January 15, 2013
ICCR Challenges Companies on Climate Change
by Robert Kropp
Members of the Interfaith Center on Corporate Responsibility have filed 28 shareowner resolutions
thus far that address climate change related issues such as climate risk and sustainability
Improved dialogue has been one of the striking aspects of corporate engagement in recent years, due
in no small part to the efforts of members of the Interfaith Center on Corporate Responsibility (ICCR). In 2012, for
the first time, the corporate dialogues engaged in by ICCR members outnumbered the shareowner
resolutions filed, a far cry from when members submitted as many as 650 resolutions in a single
But addressing climate change in a
meaningful and proactive way has become the most urgent issue of our time. The draft of the Third National Climate Assessment (NCA),
published last week, paints a grim picture of a world unprepared for effects that are already
taking place. "The level of current efforts is insufficient to avoid increasingly serious impacts
of climate change that have large social, environmental, and economic consequences," the report
This year, ICCR members have responded to the urgency of the issue by filing 28
shareowner resolutions thus far that focus on such issues as reducing greenhouse gas (GHG)
emissions and increasing the use of renewable energy. "Industry as a whole has been slow to adopt
meaningful changes in spite of intensifying weather events and the documented savings that result
from a reduced carbon footprint," ICCR stated.
"Every so often an issue of enormous
consequence emerges to underscore the importance of active stock ownership," Laura Berry, ICCR's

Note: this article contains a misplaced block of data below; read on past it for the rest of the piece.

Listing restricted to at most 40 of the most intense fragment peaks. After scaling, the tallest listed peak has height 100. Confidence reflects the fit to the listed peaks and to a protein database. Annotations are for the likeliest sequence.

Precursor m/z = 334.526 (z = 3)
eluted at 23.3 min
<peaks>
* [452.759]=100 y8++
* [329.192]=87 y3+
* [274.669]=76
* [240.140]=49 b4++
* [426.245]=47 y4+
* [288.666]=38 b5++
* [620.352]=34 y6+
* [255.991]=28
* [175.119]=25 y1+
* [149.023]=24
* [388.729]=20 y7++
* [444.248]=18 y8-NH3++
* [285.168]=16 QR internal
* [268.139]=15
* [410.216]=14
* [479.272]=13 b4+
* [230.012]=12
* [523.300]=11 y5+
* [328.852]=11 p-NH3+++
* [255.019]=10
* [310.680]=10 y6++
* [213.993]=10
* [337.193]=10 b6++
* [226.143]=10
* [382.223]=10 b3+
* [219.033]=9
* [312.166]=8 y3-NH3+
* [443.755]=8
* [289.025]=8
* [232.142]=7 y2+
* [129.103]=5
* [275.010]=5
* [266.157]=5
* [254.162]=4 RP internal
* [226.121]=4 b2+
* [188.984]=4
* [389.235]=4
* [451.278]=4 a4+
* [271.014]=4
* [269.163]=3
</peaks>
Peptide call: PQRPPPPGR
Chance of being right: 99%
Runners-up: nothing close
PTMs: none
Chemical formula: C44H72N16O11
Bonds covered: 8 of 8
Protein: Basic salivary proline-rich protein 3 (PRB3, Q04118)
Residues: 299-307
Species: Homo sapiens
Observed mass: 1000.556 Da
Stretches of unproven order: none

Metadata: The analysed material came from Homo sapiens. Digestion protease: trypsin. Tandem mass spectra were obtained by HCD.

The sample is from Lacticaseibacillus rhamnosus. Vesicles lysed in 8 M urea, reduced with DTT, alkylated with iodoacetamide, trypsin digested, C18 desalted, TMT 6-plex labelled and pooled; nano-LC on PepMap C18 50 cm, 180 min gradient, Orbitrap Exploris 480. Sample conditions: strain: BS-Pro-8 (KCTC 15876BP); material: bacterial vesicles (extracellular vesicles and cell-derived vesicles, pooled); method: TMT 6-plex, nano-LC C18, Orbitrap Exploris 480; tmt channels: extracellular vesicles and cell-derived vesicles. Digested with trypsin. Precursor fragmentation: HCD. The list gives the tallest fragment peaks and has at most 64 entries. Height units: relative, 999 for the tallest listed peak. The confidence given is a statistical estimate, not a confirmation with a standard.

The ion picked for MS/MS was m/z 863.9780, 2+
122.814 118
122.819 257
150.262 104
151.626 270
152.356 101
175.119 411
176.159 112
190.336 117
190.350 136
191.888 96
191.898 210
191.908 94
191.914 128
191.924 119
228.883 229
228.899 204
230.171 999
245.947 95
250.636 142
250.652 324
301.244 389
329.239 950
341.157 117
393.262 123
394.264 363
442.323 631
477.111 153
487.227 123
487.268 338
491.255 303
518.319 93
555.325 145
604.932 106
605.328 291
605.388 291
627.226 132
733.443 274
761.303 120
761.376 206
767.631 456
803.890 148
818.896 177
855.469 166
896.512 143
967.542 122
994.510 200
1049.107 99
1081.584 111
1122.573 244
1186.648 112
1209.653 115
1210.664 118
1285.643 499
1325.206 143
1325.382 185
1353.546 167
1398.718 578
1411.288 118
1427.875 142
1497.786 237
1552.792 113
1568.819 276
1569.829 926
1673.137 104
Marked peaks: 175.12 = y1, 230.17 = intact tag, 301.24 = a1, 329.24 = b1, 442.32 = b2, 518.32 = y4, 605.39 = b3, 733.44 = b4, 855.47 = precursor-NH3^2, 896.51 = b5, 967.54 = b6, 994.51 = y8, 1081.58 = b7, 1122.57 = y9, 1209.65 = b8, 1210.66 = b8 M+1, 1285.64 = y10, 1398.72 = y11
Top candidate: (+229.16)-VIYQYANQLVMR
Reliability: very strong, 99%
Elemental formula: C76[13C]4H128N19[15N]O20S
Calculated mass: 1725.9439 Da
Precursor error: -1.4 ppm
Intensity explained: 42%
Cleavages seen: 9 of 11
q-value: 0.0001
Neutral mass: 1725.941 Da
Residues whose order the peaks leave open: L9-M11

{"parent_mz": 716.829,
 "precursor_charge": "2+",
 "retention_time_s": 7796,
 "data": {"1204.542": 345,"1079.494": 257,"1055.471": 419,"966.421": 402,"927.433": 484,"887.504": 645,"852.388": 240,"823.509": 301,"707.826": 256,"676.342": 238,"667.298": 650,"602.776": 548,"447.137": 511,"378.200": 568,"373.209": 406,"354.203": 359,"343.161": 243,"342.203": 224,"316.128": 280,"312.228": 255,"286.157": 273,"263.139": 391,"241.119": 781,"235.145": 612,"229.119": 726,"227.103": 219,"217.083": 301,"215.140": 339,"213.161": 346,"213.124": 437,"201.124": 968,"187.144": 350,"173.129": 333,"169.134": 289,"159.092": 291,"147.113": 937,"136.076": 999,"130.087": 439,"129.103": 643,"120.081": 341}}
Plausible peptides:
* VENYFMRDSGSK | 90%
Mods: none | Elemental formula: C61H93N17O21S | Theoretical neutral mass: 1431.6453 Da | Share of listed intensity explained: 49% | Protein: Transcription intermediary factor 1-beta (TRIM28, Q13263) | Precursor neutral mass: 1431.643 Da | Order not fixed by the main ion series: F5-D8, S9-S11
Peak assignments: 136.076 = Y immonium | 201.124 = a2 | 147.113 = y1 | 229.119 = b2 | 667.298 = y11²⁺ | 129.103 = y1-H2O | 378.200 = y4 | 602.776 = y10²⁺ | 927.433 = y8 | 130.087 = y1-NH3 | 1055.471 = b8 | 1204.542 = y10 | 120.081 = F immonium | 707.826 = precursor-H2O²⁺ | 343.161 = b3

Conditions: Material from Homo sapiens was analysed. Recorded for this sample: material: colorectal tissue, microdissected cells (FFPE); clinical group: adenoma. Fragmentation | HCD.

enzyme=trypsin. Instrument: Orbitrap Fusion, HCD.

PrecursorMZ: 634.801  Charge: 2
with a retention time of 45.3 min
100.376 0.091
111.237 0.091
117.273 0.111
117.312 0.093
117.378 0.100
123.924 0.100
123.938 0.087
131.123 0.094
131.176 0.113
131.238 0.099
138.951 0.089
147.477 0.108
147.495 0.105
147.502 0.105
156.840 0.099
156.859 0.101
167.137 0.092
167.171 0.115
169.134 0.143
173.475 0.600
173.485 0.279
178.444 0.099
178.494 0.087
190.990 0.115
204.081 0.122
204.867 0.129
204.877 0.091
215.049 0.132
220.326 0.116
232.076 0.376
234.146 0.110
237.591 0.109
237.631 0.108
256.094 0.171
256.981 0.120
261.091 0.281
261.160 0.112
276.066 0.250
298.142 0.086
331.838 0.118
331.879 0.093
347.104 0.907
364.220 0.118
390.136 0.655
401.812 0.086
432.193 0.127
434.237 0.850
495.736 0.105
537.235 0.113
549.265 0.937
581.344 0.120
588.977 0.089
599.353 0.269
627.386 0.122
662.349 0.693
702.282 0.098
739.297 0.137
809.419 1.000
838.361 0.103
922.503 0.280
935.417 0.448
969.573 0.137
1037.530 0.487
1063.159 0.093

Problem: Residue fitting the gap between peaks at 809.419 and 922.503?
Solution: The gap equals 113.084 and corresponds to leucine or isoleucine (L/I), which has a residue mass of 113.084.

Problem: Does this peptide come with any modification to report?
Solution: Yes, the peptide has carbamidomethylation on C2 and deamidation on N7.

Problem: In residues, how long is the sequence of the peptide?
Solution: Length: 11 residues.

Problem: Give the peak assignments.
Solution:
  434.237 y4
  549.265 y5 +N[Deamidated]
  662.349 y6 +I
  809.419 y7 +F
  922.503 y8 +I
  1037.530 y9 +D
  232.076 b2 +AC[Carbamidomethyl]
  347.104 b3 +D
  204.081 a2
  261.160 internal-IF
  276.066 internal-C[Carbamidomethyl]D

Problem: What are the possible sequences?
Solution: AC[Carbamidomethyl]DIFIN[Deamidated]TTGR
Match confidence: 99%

Executive Director, said. "Climate change is one of those issues."
Resolutions filed at
high emitting companies such as ExxonMobil, Chevron, and coal producer Alpha Natural Resources
request that they report to shareowners on the "exposure and vulnerability of our company's
facilities and operations to climate risk." Numerous companies were asked to reduce their GHG
emissions. And, continuing a campaign that has successfully convinced a number of major
corporations to commit to purchasing only 100% sustainable palm oil continues, members have called
on three companies to source only sustainable palm oil.
Resolutions were filed at eight
companies requesting that they produce sustainability reports. And, in what ICCR describes as a
"move into new territory," JPMorgan Chase and PNC Financial Services were asked to assess the GHG
emissions in their lending and financial portfolios. "JPMorgan Chase does not have a strategic
company-wide framework to address the climate change implications of its lending, financing, and
investing portfolio," the resolution filed with the company states. "It has not provided investors
with sufficient information to permit the meaningful assessment of the risks presented by its
financing of greenhouse gas-intensive businesses."
"It was ICCR members who first helped
management understand that those companies that measure and report their environmental risk are
better able to manage it strategically and, for that reason, are seen as better investments," Paul
Dickinson of the Carbon Disclosure Project
(CDP) said. In 2012, CDP reported that companies engaged in carbon reduction activities
generate an average return on investment of 33%, equivalent to a payback period of three years.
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